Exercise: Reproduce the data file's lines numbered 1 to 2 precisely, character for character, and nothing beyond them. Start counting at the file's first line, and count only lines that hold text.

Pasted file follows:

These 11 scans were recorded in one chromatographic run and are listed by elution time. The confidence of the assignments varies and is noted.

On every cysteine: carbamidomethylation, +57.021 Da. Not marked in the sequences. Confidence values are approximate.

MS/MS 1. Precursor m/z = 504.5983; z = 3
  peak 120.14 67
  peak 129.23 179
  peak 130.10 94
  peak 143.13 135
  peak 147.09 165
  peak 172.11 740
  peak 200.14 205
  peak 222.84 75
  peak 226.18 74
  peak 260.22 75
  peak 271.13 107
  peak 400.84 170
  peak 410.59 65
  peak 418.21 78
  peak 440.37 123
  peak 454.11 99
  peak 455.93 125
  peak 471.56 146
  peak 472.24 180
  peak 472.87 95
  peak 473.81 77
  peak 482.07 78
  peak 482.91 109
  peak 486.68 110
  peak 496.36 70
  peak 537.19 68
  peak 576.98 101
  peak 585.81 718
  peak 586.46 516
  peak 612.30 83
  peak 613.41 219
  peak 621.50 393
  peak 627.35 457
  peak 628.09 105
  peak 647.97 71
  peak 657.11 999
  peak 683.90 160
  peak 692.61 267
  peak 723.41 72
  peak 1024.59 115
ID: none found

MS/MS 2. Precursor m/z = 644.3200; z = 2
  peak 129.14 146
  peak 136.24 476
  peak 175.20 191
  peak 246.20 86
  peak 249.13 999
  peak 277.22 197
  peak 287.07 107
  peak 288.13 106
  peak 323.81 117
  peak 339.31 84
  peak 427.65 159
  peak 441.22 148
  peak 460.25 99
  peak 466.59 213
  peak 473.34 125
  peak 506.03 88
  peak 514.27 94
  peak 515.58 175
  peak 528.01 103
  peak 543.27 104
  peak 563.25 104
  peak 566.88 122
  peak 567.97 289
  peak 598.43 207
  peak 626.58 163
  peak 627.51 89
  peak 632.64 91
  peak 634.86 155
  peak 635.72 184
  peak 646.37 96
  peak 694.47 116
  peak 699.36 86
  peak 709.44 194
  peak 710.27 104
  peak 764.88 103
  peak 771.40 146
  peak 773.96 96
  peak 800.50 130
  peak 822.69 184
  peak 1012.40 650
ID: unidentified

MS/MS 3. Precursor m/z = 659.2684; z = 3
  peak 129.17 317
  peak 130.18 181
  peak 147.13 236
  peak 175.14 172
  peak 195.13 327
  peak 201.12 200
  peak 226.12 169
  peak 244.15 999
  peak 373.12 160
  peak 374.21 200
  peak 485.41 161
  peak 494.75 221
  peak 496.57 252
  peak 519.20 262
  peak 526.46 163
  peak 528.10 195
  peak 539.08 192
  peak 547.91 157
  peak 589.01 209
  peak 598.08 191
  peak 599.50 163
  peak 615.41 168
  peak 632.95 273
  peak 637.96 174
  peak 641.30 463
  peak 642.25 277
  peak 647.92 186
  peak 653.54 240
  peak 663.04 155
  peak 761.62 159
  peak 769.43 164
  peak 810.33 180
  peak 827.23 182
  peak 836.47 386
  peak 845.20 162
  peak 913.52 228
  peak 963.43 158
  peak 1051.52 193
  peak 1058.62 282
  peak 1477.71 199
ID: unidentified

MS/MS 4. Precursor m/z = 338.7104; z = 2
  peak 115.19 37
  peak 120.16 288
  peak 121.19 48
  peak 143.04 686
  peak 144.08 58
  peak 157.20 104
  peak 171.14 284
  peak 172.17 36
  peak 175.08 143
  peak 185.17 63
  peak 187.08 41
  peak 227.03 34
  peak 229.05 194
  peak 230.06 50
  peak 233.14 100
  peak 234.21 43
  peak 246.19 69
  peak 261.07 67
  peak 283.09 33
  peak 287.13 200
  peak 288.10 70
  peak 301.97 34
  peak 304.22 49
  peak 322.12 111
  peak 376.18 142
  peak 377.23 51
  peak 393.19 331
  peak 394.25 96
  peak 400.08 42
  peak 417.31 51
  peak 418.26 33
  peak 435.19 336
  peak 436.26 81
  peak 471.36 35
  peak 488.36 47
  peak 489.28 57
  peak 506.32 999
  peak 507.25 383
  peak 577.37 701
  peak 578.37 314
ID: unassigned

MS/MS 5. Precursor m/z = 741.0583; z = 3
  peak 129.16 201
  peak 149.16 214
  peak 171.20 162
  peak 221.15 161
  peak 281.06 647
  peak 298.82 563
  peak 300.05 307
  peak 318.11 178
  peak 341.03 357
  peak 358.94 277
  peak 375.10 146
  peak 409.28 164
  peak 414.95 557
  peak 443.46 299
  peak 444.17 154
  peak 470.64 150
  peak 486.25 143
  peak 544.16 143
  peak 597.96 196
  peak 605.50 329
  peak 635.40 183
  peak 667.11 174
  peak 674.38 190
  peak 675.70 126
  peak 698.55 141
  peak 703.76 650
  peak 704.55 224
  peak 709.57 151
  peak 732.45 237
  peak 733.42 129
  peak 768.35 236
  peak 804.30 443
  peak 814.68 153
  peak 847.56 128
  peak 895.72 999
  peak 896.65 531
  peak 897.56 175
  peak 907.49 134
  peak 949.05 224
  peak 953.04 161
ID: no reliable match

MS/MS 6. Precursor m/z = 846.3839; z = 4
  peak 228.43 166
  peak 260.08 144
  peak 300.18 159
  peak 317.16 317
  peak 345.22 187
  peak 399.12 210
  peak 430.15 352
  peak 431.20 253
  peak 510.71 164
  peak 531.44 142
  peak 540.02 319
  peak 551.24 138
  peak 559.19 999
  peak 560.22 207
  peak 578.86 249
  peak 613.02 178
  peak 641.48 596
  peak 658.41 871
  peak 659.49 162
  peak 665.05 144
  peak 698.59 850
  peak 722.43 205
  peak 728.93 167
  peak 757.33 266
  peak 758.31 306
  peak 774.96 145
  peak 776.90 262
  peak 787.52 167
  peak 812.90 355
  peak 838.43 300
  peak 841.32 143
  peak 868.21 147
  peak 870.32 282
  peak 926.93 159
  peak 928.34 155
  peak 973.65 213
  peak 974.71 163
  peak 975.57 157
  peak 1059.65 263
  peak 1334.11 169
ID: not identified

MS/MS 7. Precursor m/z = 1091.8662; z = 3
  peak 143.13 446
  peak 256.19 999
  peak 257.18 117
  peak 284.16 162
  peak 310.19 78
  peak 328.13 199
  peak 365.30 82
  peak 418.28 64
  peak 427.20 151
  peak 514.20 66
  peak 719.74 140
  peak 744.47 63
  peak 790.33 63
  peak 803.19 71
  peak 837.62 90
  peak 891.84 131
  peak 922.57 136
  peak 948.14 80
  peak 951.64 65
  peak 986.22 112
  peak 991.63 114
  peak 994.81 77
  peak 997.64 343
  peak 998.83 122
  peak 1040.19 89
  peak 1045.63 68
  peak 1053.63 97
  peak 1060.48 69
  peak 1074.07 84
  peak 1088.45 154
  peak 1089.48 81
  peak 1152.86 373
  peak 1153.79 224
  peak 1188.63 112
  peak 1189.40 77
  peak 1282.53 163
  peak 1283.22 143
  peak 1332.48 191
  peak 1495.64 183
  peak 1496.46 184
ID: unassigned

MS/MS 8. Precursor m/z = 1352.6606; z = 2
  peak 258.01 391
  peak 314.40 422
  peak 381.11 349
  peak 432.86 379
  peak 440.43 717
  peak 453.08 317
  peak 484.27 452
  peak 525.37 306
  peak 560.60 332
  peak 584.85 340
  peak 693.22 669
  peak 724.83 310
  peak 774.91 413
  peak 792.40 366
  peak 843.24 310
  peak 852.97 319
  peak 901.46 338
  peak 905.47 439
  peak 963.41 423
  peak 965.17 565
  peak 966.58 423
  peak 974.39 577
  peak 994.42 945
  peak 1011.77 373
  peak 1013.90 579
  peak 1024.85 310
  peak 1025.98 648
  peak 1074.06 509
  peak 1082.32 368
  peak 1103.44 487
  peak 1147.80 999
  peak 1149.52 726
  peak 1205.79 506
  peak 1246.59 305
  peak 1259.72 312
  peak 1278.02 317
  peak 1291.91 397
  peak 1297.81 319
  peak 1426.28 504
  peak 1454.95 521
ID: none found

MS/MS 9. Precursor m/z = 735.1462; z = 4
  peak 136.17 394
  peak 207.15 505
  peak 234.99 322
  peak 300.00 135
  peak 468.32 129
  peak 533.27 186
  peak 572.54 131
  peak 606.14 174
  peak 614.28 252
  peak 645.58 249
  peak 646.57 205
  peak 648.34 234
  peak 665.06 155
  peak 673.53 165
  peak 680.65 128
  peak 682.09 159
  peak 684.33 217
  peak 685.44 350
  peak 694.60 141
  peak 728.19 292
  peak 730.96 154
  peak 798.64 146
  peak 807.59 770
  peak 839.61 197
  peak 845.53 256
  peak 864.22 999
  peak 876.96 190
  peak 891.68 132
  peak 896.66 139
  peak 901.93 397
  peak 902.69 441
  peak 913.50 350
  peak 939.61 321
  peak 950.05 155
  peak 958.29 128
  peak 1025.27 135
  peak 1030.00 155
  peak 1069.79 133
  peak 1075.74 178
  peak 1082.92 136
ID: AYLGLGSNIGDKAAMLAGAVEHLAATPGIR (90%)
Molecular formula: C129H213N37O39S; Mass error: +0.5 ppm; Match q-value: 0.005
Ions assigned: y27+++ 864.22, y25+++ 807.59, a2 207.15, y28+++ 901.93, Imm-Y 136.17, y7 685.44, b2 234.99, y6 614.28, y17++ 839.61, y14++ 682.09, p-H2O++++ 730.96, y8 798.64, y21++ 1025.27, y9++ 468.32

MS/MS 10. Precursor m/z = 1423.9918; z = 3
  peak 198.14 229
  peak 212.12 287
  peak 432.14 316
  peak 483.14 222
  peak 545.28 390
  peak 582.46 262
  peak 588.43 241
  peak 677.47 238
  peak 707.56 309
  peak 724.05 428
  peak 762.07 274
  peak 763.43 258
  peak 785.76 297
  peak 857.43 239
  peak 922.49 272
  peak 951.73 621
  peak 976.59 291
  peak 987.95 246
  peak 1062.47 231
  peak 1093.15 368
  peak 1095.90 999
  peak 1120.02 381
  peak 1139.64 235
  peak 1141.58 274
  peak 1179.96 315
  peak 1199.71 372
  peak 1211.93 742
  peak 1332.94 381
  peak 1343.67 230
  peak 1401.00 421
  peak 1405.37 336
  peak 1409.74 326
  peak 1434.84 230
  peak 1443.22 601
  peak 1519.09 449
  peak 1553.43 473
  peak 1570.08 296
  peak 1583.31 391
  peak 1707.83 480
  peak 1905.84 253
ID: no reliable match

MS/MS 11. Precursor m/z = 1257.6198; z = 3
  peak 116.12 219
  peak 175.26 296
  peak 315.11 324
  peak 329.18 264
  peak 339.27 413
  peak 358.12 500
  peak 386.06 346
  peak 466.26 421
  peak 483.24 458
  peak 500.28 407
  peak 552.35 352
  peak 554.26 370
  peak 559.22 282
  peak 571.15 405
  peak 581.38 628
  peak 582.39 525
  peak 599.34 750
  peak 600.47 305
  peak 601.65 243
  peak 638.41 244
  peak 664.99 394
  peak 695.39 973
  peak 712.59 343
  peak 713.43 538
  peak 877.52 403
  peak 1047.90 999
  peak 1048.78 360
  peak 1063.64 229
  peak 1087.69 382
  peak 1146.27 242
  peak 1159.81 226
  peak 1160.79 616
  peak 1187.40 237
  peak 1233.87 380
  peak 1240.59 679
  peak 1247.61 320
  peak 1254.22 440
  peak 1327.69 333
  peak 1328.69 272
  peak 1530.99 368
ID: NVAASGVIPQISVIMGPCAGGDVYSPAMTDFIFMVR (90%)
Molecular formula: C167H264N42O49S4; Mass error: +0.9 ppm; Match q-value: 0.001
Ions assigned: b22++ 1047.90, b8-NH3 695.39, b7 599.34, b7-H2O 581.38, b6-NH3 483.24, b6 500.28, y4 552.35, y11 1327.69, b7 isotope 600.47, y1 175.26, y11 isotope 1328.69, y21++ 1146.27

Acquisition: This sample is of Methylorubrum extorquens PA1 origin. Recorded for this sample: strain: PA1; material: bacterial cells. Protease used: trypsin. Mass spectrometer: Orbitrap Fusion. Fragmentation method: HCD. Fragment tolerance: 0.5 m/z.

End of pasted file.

These 11 scans were recorded in one chromatographic run and are listed by elution time. The confidence of the assignments varies and is noted.

On every cysteine: carbamidomethylation, +57.021 Da. Not marked in the sequences. Confidence values are approximate.